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When Everything Looks Different, What Stays the Same?

By Annie Georgia Greenberg

Before the pandemic, I was a travel producer and writer. I had the opportunity and the privilege to create the first interactive travel show and worked with a team all around the world. We were rolling pasta in Rome, paragliding in Taipei, and hopping around with kangaroos in Sydney. To put it bluntly, in the months before COVID-19, I was anywhere but my apartment. I defined myself by my wanderlust, responsibilities, and the round-the-clock nature of working in a fast-paced and demanding industry across multiple time zones. I couldn’t have known that when I finally got back to my Brooklyn apartment, I’d spend more time there in a few short months than I had in the years since I moved in.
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The mindful saying, “Wherever you go, there you are,” is both apt and frustrating for multiple reasons. It forces you to turn inward, to reconcile yourself against the world and against, well, yourself. It’s its own meditation. And, I use it all the damn time. In fact, I found myself saying it, thinking it, repeating it, mumbling it, and offering it to friends who probably didn’t want to hear it all the more in 2020. I’m sure there was another level of irritation because, for the past year, where were any of us actually going?
What I find to be useful in this canned phrase, though, is the comfort that as long as you’re solid within yourself, you’ll be good in any environment. I see it as a dare to make peace with who I am and what I need so that I can live with the version of myself that only I know best—the one inside my head. Over the past twelve months, my life has done multiple 180-degree flips, and each time I’ve landed, it’s looked nothing like what it did at launch.
Brooklyn
Once home, I was confronted with something I had been lucky enough to avoid in my professional career: monotony. But, I told myself, this sameness was what I needed to recover from the whirlwind insanity and get settled, once and for all—to get quiet, even. I recognize fully what a privilege it was to have the space for sameness and self-reflection. As a creative who’s built her livelihood on finding other people’s stories out in the world, I was forced to tackle my own. To sit still with myself. To get right with the “me” I’d just shlepped from continent to continent for the past few years.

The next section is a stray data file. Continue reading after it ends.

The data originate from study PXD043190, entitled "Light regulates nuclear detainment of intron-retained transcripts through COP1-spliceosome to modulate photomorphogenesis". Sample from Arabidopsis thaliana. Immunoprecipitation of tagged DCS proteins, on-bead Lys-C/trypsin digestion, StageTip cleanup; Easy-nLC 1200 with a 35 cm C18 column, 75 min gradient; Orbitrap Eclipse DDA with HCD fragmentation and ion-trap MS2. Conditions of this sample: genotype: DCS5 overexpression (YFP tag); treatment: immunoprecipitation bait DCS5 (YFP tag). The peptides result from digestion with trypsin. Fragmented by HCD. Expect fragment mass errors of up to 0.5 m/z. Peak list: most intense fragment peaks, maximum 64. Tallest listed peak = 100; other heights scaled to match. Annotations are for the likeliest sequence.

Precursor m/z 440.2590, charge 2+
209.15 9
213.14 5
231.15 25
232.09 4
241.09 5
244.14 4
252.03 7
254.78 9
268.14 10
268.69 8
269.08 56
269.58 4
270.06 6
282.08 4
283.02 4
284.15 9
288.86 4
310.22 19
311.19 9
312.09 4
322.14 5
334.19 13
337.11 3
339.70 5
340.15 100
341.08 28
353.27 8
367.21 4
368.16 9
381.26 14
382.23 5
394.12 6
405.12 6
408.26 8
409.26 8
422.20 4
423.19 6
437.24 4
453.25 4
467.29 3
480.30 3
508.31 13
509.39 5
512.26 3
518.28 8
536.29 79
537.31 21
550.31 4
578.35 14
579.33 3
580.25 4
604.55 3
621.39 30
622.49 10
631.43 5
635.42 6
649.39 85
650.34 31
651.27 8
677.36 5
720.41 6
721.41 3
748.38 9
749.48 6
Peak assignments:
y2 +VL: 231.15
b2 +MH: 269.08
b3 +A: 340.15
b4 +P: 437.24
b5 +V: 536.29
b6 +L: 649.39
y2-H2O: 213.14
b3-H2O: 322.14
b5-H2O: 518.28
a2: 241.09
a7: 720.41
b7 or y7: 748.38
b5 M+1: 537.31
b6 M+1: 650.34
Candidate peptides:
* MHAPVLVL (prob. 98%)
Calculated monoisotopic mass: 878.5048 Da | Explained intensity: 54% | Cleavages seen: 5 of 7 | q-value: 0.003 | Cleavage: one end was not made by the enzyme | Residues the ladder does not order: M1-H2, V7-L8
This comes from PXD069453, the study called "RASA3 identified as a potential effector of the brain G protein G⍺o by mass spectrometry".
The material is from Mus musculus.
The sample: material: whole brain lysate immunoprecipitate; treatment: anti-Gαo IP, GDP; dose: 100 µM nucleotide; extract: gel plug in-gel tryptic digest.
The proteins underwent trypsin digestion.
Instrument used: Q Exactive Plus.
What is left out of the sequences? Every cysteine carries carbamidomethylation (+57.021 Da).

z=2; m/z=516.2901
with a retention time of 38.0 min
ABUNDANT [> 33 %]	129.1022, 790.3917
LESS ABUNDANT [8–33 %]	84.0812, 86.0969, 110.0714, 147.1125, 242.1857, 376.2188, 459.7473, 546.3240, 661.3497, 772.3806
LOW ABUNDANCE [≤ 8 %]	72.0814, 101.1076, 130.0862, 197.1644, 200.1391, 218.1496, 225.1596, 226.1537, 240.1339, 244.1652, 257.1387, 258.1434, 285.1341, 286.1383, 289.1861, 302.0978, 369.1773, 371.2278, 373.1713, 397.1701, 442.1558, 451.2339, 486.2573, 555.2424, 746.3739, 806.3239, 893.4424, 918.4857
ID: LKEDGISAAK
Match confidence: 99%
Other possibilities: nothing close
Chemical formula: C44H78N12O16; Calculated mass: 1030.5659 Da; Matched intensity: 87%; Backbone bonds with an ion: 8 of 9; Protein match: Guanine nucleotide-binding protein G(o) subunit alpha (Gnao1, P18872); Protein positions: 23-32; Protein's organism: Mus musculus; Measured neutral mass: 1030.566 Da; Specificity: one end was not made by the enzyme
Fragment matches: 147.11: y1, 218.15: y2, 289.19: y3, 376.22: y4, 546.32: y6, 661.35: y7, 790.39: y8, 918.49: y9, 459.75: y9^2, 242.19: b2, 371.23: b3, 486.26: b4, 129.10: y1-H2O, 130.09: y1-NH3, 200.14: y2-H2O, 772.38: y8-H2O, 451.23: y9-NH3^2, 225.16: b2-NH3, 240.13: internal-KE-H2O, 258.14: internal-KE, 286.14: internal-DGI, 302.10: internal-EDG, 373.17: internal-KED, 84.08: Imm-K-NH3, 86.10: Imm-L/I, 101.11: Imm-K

The first step I took was making a routine, leaning into a ritual. I tried it all. And what started as habit-building spiraled into replicating the frenzy of tasks I once knew in my past life. I baked, I meditated, I journaled, I ran, I drew, I puzzled, I picked up (and then put down) the ukulele, I attempted to apprendre French. The voice inside my head told me that I probably wasn’t doing this whole mindfulness thing quite right. Even though I wasn’t going anywhere, I still wasn’t grounded enough. So, I repressed the urge to accomplish. I settled down. I did—hold the applause—nothing. The days crumpled together like the discarded draft of a well-intentioned letter as I shuffled from bed to couch to bed, slipping in and out of various sweatsuit combinations and states of contentedness or dismay. Because no matter the routines and activities I adopted or dropped, there I still was. I arrived at the quiet and greeted myself, unwashed hair, unfilled notebook, and all.
Beds
We’re so often told that doing the same thing over and over strengthens necessary muscle, builds healthy habits, and ushers in “the best you.” And I cosign this sentiment wholeheartedly. But, at the same time, the “me” that I ended up finding? The one who follows wherever I go? Well, it turns out that she also needs a bit of chaos to survive. What I discovered to be true about myself throughout the pandemic was that I feel most alive when present in mind and body. Sometimes that means meditation, and sometimes that requires shocking myself into existence.
I left the job I’d been at for nearly a decade. I sublet my quiet Brooklyn apartment where I was nestled with my partner, and together we moved across the country. For the past few months, we’ve been living on a compound in East Los Angeles with five other people. Once again, my life looks totally different than it did just a few months ago. But, amid all the change, one paradoxical constant is my need to make my own waves and to chart those turbulent waters. If there’s one thing this past year taught all of us, it’s that there are some things we just can’t control.
Annie and the water
So, while I’m still working to hone my own personal rituals, I know that part of my larger routine will ironically always be breaking it, making bold moves when necessary, and then seeing what happens. I know, too, that whatever does happen next, that wherever it is I go from here—whether that’s Cartagena, or (more realistically) the well-worn seat of my couch—there I’ll be: the me that inches toward serenity and invites the unpredictable.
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